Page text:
The soapiness is only getting soapier on this show as the intrigue intensifies and gets even more complicated. What’s nice to see is that Alba, the most staunch and stoic personality out of everyone on the show, is actually a dynamic character capable of change, able to recognize that her granddaughter should be able to have sex with the man she’s about to marry and to deal effectively with her daughter’s actor baby daddy trying to approach Jane before her mother has a chance to break the news to her. As usual, Jane had plenty on her plate, most notably almost having sex for the first time with Michael, though the TV greeting from Rafael and the subsequent pulling of the fire alarm by a panicked Luisa put a considerable damper on that near achievement. Michael talked his way out of getting caught confronting Petra, but now he’s in over his head as he’s ready to turn her in to the police but realizes that he’s complicit because he removed her necklace from the crime scene. The biggest development is that Petra dropped a very revealing and unintentional clue while she was talking to Rafael that is sure to lead him to uncover the full truth about her affair with Zazo, and I’m curious to see how that will unfurl their relationship, which for the moment seems to be going well. The drama on this show is in full swing, and I can see this show – which recently got awarded a full season by the CW – being capable of lasting a long time.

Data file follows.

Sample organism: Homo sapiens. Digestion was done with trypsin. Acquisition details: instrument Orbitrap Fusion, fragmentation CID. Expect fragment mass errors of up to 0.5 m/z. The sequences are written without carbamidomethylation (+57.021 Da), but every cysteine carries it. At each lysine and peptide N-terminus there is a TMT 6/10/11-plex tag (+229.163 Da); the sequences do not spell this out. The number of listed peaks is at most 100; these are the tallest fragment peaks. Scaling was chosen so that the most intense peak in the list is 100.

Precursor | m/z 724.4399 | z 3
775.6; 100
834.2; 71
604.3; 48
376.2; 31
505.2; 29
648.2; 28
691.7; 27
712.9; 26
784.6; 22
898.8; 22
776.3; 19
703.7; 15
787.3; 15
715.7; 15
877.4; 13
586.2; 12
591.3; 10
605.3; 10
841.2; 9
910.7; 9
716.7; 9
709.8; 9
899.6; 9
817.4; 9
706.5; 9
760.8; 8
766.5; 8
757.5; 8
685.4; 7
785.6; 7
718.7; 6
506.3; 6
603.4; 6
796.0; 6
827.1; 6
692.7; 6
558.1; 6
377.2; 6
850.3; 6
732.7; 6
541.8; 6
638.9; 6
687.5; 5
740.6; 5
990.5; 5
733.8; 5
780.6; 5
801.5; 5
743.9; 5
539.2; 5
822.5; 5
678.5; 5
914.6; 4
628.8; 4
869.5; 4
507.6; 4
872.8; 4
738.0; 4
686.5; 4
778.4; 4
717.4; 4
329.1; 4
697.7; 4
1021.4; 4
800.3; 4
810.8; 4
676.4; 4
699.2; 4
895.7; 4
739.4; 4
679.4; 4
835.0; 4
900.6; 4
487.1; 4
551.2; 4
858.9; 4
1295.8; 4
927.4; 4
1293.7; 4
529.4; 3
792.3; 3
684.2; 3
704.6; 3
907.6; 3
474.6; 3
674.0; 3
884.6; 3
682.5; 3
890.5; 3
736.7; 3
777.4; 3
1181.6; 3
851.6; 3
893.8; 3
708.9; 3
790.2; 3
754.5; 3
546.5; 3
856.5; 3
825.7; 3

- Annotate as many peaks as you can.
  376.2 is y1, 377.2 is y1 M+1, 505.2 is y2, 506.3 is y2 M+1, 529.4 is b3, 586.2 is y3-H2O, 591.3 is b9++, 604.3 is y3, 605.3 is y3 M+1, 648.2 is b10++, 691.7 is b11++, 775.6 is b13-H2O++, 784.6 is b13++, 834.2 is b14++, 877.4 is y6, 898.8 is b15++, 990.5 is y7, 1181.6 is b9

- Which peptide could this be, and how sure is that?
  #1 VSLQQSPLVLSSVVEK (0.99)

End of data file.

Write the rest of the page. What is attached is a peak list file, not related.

Wednesday, October 29, 2014

Take Three: The Affair


The Affair: Season 1, Episode 3 (B+)